Multiple-Frequency Ultrasonics – Although ultrasonic systems have been built to operate at a variety of frequencies, each ultrasonic system has historically operated at only a single frequency. The operating frequency is established by the mechanical resonant frequency of the ultrasonic transducer. The transducer, typically an assembly comprised of a series of aluminum blocks or discs and electrically active piezoelectric elements in a “sandwich” configuration, acts as a mechanical transformer and “rings” much like a bell at its resonant frequency when suitably excited by the driving piezoelectric element. Historically, frequencies ranging from 20 to 50kHz were found adequate for most ultrasonic cleaning needs. A few small systems operated at frequencies as high as 90kHz to take advantage of the radial resonance of a piezoelectric element without its being incorporated into the typical multi-layer design described above. The developing need for ultrasonic energy at a variety of frequencies has been met in a number of ways. At first, a number of cleaning baths, each operating at a single frequency, were used in series. Parts to be cleaned were transferred from one bath to the next to take advantage of the effects of all frequencies. This method, although somewhat effective, did not provide an easy means of cycling thorough a succession of frequencies repeatedly and was cumbersome, time consuming and labor intensive to apply. In an ongoing effort to streamline the process, a number of means were devised and evaluated to employ more than one frequency in a single bath, either one at a time in succession or concurrently.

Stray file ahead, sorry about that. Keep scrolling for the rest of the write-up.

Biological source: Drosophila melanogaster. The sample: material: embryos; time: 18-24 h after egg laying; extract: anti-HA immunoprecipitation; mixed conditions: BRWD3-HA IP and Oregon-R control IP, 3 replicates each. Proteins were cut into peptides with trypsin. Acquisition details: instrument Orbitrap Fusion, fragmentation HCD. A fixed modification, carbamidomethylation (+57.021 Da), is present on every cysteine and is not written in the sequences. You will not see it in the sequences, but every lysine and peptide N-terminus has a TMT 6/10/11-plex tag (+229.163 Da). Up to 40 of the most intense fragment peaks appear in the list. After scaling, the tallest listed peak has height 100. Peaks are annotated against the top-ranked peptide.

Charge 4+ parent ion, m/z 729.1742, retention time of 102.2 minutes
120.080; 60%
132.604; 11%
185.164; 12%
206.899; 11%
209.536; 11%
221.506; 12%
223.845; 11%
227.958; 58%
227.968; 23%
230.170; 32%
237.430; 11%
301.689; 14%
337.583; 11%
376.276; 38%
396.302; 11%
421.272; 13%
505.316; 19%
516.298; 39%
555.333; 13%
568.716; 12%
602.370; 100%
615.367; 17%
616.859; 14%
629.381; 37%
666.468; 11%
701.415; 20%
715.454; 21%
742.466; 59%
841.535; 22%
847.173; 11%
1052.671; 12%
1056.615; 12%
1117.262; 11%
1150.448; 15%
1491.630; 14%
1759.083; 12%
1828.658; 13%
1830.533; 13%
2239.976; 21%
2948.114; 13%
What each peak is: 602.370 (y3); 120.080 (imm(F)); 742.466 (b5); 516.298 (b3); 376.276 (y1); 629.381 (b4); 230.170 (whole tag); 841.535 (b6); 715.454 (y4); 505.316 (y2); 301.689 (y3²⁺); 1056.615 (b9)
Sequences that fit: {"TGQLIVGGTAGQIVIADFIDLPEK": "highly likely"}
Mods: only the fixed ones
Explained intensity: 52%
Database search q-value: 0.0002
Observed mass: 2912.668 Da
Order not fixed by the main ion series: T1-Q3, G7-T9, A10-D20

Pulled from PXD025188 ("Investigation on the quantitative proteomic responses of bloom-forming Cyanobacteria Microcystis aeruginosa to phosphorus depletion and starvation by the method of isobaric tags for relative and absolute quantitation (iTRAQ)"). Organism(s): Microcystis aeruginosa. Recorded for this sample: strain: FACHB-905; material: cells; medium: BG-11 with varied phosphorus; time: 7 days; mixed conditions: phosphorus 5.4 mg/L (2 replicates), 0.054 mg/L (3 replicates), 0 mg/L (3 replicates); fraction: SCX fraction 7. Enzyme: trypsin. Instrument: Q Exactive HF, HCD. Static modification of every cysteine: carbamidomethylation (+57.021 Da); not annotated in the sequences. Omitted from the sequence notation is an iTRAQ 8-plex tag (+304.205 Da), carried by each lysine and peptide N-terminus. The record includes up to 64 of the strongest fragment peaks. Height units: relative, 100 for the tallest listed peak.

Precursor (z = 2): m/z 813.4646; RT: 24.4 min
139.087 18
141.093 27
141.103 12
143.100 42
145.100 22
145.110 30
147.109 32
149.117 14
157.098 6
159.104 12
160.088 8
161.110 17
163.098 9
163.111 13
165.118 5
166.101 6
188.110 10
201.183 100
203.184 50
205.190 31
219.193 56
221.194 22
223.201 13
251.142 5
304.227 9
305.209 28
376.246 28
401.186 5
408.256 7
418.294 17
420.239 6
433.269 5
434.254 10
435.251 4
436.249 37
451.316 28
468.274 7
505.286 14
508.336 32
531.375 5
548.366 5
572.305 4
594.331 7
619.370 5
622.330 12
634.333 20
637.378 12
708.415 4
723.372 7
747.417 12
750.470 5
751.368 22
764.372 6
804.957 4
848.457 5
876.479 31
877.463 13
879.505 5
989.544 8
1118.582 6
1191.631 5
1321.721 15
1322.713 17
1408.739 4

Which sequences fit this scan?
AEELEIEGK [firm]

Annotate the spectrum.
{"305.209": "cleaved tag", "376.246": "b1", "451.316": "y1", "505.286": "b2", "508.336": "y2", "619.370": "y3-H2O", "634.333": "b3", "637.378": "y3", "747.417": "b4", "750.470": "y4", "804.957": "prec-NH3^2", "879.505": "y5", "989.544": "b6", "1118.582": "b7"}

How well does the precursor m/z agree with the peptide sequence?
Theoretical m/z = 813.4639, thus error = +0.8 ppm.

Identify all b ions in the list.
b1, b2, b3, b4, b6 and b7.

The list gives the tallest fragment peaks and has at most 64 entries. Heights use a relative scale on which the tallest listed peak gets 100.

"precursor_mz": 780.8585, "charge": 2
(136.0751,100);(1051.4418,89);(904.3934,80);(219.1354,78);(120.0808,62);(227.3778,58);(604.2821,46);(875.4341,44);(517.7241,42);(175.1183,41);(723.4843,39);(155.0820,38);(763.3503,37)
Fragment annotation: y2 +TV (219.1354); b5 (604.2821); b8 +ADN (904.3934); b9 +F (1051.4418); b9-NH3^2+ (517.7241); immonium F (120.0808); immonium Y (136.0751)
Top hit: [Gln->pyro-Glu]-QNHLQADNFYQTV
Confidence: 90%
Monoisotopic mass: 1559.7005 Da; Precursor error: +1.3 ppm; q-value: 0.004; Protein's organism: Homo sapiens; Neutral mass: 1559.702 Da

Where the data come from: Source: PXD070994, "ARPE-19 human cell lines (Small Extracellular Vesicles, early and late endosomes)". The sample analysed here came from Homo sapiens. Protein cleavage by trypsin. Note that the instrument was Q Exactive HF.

Multiple Frequency Technologies There are two basic ways in which two or more ultrasonic frequencies are introduced into a single ultrasonic cleaning tank in modern day equipment. One is the relatively old method of supplying the different frequencies concurrently or in sequence from a number of transducers or transducer arrays each of which is designed to operate at a single frequency and has its own discreet generator. The second method is relatively new and utilizes a multiple frequency generator which drives universal transducers capable of operating at more than one frequency. The universal transducers produce ultrasound at each of the generator’s operating frequencies. The generator is programmed to supply different sweeping frequencies in succession to the single transducer array.